3. Specify ring order with a shared number: Three ring orders are available with OpenPhone: all-at-once, random, or custom (more on these below). You can prioritize which groups receive calls first by setting a custom ring order available on our Business plan. You can also prioritize certain individuals by providing longer ring durations, which means some colleagues have more time to pick up than others.
  4. Teammates receive incoming calls based on ring order: Your new call group setup is ready to go. Any inbound call rings representatives in a specified order until someone picks up the phone (or goes to voicemail if outside of business hours).

How to easily set up a call group in OpenPhone

OpenPhone can help you customize call group ring order however you prefer. This gives your team more control over incoming calls and ensures customers don’t have long wait times.

Here’s how you can easily set up a call group in OpenPhone.

Invite team members

First, you can add team members to OpenPhone from the “Members” section of your admin dashboard. You can let them select a new dedicated phone number or give them shared access to an existing phone number in your workspace. 

Keep in mind your colleagues can use multiple phone numbers with OpenPhone. Whether your business needs local numbers across different area codes or you want to make calling easier for international customers, every new member gets a free local or toll-free number so they can get work done even faster.

Set business hours and work schedules

Now it’s time to customize specific business hours and set your colleague’s work schedules.

  1. Add business hours to specific OpenPhone numbers from the “Phone numbers” section of your dashboard.
  2. Select the specific phone number you wish to add business hours to.
  3. Scroll down to the “Call flow” section and enable business hours.
What is a call group: Business hours option on OpenPhone desktop.
  1. Choose an appropriate time zone from the drop-down menu. Next, enter available hours for you or your team. You can set the same hours every weekday or add custom hours if they vary. 
What is a call group: Custom business hours option on OpenPhone desktop.
  1. Set a custom away voicemail greeting by tapping “After-hours voicemail” on our desktop or mobile app. You also have the option to upload an audio file, record yourself, or use text-to-speech on the web app. 
What is a call group: After-hours voicemail option on OpenPhone desktop.

Want to help your teammates set up their work schedules? You can link them to our work schedule guide to get them up and running.

Set up a ring order 

The last step in the process is to set up a ring order for your call group. With OpenPhone, this just takes a few minutes.

1. In the “Call flow” section for your phone numbers, click “Connect.” 

What is a call group: All at once ring order option on OpenPhone desktop.

2. Select the type of ring order you want. You can choose between:

  • All at once: Incoming calls automatically ring all team members using a shared number during business hours (as long as they aren’t on Do Not Disturb or have an unavailable work schedule). This is the default option for new OpenPhone numbers.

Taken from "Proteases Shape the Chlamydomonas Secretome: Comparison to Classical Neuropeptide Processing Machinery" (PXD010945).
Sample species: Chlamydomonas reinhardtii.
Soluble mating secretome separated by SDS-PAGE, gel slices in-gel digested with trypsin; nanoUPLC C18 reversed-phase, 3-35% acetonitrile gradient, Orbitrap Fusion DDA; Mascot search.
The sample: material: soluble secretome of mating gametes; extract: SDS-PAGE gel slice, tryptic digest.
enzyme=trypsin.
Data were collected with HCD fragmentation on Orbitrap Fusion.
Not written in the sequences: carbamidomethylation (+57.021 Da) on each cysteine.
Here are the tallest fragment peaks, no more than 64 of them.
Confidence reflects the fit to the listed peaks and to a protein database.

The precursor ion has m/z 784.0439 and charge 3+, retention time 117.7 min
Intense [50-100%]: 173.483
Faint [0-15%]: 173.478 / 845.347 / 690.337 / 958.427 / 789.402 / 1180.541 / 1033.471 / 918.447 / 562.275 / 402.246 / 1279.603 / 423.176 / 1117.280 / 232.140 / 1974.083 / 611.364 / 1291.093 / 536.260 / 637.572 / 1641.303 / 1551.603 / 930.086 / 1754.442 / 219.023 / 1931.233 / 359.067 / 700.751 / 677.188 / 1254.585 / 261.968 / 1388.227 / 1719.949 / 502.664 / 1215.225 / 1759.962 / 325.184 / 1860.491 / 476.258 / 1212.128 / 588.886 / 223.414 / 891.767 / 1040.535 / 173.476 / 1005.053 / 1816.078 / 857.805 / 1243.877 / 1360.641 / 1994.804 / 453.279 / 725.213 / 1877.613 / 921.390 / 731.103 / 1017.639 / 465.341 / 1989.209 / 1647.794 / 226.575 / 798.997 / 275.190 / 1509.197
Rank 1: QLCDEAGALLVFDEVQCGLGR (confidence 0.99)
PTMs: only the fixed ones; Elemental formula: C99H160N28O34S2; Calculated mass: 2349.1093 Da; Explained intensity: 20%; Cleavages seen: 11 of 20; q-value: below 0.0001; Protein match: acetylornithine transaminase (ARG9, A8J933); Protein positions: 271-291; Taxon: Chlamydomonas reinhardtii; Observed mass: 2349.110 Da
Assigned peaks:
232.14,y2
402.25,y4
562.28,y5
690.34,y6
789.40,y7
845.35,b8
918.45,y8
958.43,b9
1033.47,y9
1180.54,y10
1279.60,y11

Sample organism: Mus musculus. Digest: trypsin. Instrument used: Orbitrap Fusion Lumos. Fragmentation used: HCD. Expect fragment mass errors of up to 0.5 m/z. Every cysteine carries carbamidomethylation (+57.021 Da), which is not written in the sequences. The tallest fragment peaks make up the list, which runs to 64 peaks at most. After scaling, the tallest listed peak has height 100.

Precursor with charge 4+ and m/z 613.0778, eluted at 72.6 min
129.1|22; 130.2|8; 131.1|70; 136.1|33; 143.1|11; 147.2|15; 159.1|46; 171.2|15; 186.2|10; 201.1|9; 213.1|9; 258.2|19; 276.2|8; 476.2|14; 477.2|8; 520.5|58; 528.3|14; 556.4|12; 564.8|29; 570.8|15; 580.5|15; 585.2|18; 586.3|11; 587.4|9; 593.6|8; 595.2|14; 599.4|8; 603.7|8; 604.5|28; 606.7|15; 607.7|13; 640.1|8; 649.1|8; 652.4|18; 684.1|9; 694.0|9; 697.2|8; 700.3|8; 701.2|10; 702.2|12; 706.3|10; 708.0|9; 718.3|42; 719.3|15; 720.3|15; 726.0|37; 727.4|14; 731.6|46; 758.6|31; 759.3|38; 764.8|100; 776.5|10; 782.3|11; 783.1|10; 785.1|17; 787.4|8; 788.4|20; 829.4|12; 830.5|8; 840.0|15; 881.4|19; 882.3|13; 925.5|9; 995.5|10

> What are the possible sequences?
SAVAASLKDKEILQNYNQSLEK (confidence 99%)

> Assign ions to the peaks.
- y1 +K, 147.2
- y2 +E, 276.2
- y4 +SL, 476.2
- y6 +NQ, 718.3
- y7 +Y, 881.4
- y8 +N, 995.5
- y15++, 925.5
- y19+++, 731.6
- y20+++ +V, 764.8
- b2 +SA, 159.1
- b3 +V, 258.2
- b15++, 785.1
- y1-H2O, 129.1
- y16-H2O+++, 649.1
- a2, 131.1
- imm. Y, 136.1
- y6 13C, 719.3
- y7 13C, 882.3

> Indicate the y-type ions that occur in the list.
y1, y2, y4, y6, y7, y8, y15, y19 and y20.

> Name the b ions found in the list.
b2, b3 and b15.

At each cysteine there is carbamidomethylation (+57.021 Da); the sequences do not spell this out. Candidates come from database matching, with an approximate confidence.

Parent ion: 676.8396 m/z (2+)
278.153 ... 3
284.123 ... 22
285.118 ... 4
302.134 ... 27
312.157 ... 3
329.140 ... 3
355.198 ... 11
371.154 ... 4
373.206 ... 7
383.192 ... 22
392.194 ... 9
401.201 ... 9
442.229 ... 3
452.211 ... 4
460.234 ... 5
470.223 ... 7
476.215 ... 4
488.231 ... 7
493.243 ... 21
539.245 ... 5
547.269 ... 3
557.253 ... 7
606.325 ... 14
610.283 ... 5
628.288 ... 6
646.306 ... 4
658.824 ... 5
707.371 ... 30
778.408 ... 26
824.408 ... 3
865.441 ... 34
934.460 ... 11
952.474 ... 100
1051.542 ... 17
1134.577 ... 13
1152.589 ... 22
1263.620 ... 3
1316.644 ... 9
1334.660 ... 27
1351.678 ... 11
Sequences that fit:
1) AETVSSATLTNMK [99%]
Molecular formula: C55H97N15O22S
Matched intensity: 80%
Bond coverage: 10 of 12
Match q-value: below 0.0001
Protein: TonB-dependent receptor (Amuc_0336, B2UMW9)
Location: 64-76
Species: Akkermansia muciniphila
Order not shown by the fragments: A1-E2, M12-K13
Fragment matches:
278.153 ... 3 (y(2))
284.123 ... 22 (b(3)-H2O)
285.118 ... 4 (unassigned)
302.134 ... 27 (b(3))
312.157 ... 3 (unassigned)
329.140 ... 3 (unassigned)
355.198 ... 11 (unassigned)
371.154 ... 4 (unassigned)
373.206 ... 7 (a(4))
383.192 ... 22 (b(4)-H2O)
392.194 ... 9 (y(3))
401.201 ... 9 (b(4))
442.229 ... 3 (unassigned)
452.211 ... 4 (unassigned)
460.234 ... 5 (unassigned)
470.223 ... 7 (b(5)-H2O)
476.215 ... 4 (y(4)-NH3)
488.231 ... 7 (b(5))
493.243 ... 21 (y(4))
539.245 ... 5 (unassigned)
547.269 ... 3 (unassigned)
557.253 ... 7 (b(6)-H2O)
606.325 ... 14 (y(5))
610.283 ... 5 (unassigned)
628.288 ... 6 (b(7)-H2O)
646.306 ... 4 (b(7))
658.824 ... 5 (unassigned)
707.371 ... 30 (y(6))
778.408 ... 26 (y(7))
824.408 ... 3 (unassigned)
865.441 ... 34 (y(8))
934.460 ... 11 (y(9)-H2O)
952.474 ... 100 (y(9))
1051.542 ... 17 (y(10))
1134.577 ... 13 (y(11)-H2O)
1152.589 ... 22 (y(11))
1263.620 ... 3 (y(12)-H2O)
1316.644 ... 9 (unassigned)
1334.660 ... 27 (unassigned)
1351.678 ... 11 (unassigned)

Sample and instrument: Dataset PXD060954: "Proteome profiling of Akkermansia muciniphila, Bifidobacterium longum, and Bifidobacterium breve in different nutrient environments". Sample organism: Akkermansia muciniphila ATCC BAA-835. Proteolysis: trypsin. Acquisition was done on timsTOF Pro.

• Random: Instead of ringing all team members on your shared number, you can randomly ring in batches for a set amount of time. If one batch doesn’t answer an incoming call, another random batch has a chance to pick up (and so on).
What is a call group: Group size option on OpenPhone desktop.
  • Custom: Incoming calls ring in order of prioritized groups until someone picks up the phone. You can also set customized ring durations so some users have more time to answer than others. If no one in the last group answers the call, the system sends your caller to voicemail. You can learn how to set up a custom ring order here.
What is a call group: Select users option on OpenPhone desktop.

💡 Note: The custom ring order feature can be used by all of our Business plan users. If you’re currently an OpenPhone Starter user, learn how to upgrade.

Why use OpenPhone for call groups

What is a call group: Customize call flow on OpenPhone.

An efficient call group is a great way to limit missed calls and stop potential opportunities from slipping through the cracks. Having an efficient system in place for teammates to pick up the phone is an easy way to ensure success in the age of instant gratification.

With OpenPhone, you can set up and organize a call group for your business within minutes of signing up. You can also avoid extra costs for hardware and give your team the freedom to work from anywhere. 

Looking to scale your team over time? OpenPhone is ideal for growing brands. Simply add more numbers and teammates to your workspace as you grow, then pick a pricing tier that has the features you need.

You can start building your first call group in OpenPhone by signing up for a seven-day free trial


What is the difference between a call group and a call pickup group?

A call pickup group lets team members answer phone calls within a specific group. A call group lets you set up said call pickup group and then assign specific ring orders like random, all-at-once, or custom ringing.

What’s the difference between a call group and call forwarding?

Call forwarding lets you automatically forward incoming calls from one phone number to another. With virtual phone services like OpenPhone, you can take calls from your computer and phone, making call forwarding not necessary in many cases. In contrast, call groups let your team members pick up an incoming call, which they can transfer later if needed.

What are best practices our team can use for call groups?

If three or fewer people have access to a shared number, you should set the ring duration to a minimum of 15 seconds. 

Larger teams with a shared number should specify a ring duration of 10 seconds so callers aren’t on the phone waiting for a long time.

You can also use custom ring groups in your workflow so team members readily available to pick up receive call notifications first.